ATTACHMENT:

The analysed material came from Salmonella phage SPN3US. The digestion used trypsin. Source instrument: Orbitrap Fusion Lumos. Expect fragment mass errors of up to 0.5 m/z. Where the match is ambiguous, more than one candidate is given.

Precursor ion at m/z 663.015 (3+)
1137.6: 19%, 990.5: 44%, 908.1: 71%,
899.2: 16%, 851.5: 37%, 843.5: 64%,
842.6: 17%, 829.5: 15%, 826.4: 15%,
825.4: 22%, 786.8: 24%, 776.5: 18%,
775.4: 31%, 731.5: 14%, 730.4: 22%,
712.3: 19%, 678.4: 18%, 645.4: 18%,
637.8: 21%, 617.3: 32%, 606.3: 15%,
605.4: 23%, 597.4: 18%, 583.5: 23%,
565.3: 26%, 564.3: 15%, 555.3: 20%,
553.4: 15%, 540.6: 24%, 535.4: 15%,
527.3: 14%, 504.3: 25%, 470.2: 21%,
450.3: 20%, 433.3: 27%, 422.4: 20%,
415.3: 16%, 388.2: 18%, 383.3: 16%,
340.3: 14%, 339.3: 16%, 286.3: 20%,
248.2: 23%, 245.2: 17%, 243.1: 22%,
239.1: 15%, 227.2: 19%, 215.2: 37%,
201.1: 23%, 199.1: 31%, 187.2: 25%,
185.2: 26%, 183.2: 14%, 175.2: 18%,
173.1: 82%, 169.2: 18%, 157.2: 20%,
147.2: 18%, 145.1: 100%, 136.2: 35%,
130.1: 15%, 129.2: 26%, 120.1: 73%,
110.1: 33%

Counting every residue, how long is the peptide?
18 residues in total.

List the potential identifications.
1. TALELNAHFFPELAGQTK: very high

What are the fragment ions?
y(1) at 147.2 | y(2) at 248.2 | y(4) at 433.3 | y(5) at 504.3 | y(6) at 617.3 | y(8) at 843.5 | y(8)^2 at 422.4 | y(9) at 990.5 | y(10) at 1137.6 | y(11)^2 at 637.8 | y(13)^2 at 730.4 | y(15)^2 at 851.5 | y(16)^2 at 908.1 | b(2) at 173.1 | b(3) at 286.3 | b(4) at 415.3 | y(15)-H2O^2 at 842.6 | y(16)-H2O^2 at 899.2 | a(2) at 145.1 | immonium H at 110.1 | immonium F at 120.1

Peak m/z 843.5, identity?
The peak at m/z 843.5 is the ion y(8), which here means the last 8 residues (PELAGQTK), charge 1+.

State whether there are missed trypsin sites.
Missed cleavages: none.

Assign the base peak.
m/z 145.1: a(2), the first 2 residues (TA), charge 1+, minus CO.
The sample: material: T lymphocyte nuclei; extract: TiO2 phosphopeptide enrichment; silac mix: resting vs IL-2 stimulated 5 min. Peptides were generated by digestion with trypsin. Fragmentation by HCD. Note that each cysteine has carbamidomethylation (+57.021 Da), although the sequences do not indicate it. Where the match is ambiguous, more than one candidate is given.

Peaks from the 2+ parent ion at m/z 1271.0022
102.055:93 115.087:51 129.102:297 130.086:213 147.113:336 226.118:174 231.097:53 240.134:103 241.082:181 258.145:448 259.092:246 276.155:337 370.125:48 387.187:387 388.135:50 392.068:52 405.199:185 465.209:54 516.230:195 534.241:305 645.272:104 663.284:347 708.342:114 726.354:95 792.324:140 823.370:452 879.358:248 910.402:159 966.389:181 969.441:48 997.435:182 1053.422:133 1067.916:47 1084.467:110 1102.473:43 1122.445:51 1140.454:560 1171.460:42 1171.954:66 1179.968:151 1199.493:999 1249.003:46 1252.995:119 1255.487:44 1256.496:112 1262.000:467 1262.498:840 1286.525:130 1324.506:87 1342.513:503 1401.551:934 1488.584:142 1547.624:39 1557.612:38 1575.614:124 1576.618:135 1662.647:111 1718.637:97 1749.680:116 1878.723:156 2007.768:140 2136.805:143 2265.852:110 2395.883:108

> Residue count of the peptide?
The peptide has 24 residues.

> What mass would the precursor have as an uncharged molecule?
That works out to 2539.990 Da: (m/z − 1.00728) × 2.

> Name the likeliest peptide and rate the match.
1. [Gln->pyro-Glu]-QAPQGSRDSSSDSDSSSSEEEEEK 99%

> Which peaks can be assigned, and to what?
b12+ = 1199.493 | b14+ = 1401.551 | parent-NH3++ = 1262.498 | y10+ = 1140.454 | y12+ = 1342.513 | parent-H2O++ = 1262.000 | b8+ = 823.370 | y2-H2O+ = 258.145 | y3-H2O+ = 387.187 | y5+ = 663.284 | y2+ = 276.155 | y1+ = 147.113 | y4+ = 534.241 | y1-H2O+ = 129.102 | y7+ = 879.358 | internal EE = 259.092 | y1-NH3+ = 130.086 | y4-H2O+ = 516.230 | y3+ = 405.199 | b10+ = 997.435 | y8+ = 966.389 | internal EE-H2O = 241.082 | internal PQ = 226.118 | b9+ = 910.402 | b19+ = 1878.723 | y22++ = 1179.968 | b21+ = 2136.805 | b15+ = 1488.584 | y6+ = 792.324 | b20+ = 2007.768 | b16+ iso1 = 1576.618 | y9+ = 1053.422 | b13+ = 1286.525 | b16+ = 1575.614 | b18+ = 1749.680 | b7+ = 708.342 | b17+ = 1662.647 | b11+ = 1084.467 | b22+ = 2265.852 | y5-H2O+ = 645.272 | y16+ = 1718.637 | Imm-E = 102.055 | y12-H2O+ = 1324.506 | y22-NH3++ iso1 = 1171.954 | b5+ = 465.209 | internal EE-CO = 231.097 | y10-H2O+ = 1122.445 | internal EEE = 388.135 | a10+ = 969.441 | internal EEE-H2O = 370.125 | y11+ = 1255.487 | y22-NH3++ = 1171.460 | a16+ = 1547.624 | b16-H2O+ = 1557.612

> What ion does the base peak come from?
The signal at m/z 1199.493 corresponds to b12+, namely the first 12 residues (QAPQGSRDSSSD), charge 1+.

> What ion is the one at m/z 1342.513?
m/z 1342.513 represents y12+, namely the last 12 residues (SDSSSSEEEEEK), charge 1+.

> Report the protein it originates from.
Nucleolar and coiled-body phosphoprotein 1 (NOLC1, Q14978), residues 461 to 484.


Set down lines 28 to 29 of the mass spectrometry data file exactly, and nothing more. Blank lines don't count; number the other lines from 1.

1. TALELNAHFFPELAGQTK: very high

What are the fragment ions?